In 1959 Humphries moved to London, where he lived and worked throughout the 1960s. He became a friend of leading members of the British comedy scene including Dudley Moore, Peter Cook, Alan Bennett, Jonathan Miller, Spike Milligan, Willie Rushton and fellow Australian expatriate comedian-actors John Bluthal and Dick Bentley. Humphries performed at Cook’s comedy venue The Establishment, where he became a friend of and was photographed by leading photographer Lewis Morley, whose studio was located above the club. Humphries has been married four times. His first marriage, to Brenda Wright, took place when he was 21 and lasted less than two years. He has two daughters, Tessa and Emily, and two sons, Oscar and Rupert, from his second and third marriages, to Rosalind Tong and Diane Millstead respectively. His elder son Oscar is editor of the art magazine Apollo and a contributing editor at The Spectator. His fourth wife (from 1990), Lizzie Spender, is the daughter of British poet Sir Stephen Spender. They live in a terraced town house in West Hampstead, his home for forty years.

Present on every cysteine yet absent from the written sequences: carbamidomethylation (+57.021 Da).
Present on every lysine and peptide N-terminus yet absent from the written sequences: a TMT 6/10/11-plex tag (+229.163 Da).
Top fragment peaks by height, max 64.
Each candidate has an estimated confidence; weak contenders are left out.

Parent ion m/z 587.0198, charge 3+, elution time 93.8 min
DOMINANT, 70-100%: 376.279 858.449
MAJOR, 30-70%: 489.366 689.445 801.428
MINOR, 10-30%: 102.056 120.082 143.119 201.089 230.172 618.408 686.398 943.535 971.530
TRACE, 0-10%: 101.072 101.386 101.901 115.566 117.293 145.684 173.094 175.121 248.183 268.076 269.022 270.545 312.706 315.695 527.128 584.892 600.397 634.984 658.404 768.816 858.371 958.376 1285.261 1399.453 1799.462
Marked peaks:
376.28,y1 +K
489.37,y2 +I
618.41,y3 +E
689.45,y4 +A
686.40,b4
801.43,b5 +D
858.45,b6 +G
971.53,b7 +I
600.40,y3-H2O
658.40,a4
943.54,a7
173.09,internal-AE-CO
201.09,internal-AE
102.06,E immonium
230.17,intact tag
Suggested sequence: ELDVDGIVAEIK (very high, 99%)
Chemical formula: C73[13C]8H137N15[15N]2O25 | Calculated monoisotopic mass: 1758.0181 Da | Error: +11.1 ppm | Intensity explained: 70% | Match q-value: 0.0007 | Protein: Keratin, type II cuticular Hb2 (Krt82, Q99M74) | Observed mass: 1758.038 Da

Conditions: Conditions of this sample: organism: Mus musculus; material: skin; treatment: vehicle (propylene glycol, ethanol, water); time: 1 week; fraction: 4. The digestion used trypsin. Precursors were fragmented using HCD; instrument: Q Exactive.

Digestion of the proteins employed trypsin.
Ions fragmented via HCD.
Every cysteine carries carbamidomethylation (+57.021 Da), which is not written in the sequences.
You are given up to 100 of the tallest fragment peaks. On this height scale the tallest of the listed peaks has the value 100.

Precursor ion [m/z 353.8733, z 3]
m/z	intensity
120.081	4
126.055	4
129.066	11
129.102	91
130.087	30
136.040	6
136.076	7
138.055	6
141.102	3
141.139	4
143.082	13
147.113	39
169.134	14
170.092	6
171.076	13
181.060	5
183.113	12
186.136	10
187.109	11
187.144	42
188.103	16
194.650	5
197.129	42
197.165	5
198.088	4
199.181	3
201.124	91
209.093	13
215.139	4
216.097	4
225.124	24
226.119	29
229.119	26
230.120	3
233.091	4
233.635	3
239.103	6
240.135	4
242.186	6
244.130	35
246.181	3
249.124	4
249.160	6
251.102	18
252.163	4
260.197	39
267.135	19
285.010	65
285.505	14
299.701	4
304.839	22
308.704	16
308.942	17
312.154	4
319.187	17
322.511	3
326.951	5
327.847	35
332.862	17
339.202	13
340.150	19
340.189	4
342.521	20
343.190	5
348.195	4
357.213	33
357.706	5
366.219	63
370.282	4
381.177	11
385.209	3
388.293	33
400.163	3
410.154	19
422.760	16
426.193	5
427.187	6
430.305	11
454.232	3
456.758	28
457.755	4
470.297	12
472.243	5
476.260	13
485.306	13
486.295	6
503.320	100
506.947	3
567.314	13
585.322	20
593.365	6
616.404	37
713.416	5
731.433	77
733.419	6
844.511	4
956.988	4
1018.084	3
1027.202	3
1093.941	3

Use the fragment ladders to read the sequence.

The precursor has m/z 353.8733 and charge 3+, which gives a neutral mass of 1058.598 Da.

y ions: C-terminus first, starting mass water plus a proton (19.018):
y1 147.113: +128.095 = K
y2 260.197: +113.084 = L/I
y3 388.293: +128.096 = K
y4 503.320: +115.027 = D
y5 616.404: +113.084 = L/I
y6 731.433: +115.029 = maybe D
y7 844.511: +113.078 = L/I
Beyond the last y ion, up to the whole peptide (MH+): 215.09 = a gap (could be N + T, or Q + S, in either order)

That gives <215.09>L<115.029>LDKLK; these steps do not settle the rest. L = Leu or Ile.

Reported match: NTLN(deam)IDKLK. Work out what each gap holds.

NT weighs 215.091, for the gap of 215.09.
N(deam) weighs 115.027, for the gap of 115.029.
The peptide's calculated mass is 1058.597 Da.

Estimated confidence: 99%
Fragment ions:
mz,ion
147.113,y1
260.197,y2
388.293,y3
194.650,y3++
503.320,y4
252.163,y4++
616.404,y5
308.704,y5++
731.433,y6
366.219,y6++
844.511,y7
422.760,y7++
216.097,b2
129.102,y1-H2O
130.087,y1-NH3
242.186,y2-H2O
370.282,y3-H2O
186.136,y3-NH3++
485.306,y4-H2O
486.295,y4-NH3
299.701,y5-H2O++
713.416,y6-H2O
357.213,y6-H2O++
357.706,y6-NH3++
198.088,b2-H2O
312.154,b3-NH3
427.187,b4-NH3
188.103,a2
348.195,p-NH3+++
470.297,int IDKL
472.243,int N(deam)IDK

Edna’s Neighborhood Watch.
Sir Les Patterson is a boozy Australian cultural attache; dishevelled, uncouth, lecherous and coarse. He alternates with Edna and Sandy Stone in Humphries’ stage shows and typically features in pre-recorded segments in Dame Edna’s TV shows. He is the polar opposite of Dame Edna, as a Roman Catholic from Sydney not a Protestant from Melbourne.
Sir Les Patterson
Sandy Stone is an elderly Australian man, either single or married with a daughter who died as a child. Humphries is still writing monologues for him, and said in 2016 that slowly the character has deepened, so I begin to understand and appreciate him, and finally feel myself turning into him. He no longer requires makeup for the part, and plays Sandy in his own dressing gown.